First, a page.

Holy Spirit as the Impetus of Life
From the booklet “Who has seen the wind” by Louis M. Savary, S. J., one chapter titled “The Spirit’s own Book” included the following item by Reverend Morton T. Kelsey, who searched and discovered that 47% of the New Testament is about the Holy Spirit. With that statistic in mind it is easy to ascertain His role in salvation has a predominate significance in almost every facet of our beliefs.
However, this, according to Fr. Savary, mentions that perhaps very few can say they’ve heard that percentage of preaching about the Holy Spirit, showing a low percentage of interest in Christian lives.
Nevertheless, this role of the third person of the Trinity places an importance reflected by Sacramental Teaching and the very significant role we have in the Sacramental sharing we live with.
First, “the reception of the sacrament of Confirmation is necessary for the completion of baptismal grace.” (CCC 1285). Both must be received to complete these two sacraments of Initiation.
Secondly, the words from the bishop does more than become just that; words. It coincides with the position God-parents need to adhere to when standing as Official Witnesses for God-children. When an infant, or children too young to speak for themselves, those who are the witnesses answer in place of the words spoken by the celebrant “Do you etc, etc”. This means you who answer in the positive are preparing this child to complete the response when the bishop says, as he anoints with Chrism, “Receive the gift of the Holy Spirit”. From this point forward the Spirit of God lives within our being, not as physical flesh and blood, but as Spirit.
This ceremony is one of great importance for the lives of those stepping into spiritual maturity, which brings us to the crux of this writing. The newly confirmed step out in preparation to do the Will of God in a world filled with many obstacles relating to Christianity.
When any of us fall into sin does the Holy Spirit leave us? No! We must remember that when receiving the Holy Spirit he is not a physical person that dwells within as an appendage of some sort of a Grace-filled entity that brings an increase and deepens our baptismal grace. “It unites us more firmly to Christ, increases the gifts of the Holy Spirit within us, and gives a special strength of the Holy Spirit to spread and defend the faith by word and action as true witnesses of Christ, to confess the name of Christ boldly, and never be ashamed of the Cross.” (cf CCC 1303).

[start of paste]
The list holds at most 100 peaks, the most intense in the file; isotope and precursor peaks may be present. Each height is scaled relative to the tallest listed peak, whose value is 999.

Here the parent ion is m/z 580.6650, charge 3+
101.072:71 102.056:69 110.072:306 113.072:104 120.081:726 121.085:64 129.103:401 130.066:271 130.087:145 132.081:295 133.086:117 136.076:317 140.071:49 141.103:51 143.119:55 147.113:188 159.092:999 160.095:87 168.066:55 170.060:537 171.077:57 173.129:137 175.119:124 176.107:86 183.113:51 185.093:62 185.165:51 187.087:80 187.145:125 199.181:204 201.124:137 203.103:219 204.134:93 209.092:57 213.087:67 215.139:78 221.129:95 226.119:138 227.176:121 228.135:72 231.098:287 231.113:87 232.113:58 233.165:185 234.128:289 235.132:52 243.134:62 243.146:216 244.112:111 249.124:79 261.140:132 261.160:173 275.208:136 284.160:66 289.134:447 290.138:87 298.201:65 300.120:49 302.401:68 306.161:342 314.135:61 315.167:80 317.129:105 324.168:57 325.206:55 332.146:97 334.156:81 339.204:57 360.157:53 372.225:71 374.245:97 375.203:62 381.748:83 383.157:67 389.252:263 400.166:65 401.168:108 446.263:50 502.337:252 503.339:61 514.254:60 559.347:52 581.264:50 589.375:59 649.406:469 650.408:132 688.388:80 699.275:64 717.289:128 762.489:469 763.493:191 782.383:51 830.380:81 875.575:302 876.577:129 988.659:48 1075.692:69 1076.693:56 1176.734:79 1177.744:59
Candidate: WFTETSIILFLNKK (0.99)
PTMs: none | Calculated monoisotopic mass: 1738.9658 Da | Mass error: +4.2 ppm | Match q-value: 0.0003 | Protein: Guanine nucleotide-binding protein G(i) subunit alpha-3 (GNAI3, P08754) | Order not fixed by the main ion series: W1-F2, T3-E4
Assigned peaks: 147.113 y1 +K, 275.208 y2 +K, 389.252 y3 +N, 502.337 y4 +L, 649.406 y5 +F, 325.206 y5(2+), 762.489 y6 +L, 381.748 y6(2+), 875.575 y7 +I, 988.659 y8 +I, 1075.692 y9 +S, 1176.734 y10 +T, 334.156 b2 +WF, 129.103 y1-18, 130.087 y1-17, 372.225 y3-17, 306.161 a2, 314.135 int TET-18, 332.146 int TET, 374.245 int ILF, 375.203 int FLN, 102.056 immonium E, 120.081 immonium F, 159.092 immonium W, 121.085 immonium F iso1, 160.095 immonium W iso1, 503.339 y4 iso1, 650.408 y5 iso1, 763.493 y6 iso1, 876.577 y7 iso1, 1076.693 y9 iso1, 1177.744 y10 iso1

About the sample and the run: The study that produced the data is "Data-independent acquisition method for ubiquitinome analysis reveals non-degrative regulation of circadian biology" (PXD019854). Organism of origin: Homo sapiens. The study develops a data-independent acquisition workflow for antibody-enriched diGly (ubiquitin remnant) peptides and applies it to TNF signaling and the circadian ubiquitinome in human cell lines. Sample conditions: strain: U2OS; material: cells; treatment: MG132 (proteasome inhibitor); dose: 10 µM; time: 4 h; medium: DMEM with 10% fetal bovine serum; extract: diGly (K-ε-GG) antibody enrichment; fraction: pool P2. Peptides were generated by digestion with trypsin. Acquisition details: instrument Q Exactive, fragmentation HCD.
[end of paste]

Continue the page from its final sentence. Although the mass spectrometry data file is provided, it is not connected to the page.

In the Old Testament the Hebrew word for God’s presence was Ruah meaning spirit and breath. “Breath and spirit signified also the dynamic force under which a person acts, whether for good or for evil.” (The book The Teaching of Christ on the Holy Spirit).
A question of the Holy Spirit remaining in the person of serious sin, we need to analyze the meaning of what serious sin does to us and how we are absorbed within its ugly grasp. Our quest to do God’s will requires our being open to the Holy Spirit’s presence and active participation in our individual effort to perform as a messenger of God. If our free will decides our participation in something immoral or away from the need of God, then relying on the Holy Spirit is never a consideration for us.
So, it isn’t as though there is a revolving door that God comes in and out, but it can be seen as an opening to our hearts and always remains open when we repent Seeking, Asking, and Knocking, and yes his Holy Spirit awaits for the invitation where he never really left us.
Read the poem “The Hound of Heaven” and see that God is always chasing after us waiting for the chance we will turn on our knees and wait for him to lift us and carry us home.
Never once will God determine our sins as a requirement to re-enter his forgiveness. Remember, sin and seek reconciliation and when he forgives he already forgot your infraction.
One more fact that we can never forget; when Jesus spread out his arms on that tree of life, he forgave not only the few who think they’re deserving but also those who know they are not deserving. We didn’t earn this mercy, it is God’s final gift in order to welcome us home.
Ralph B. Hathaway, God always with us.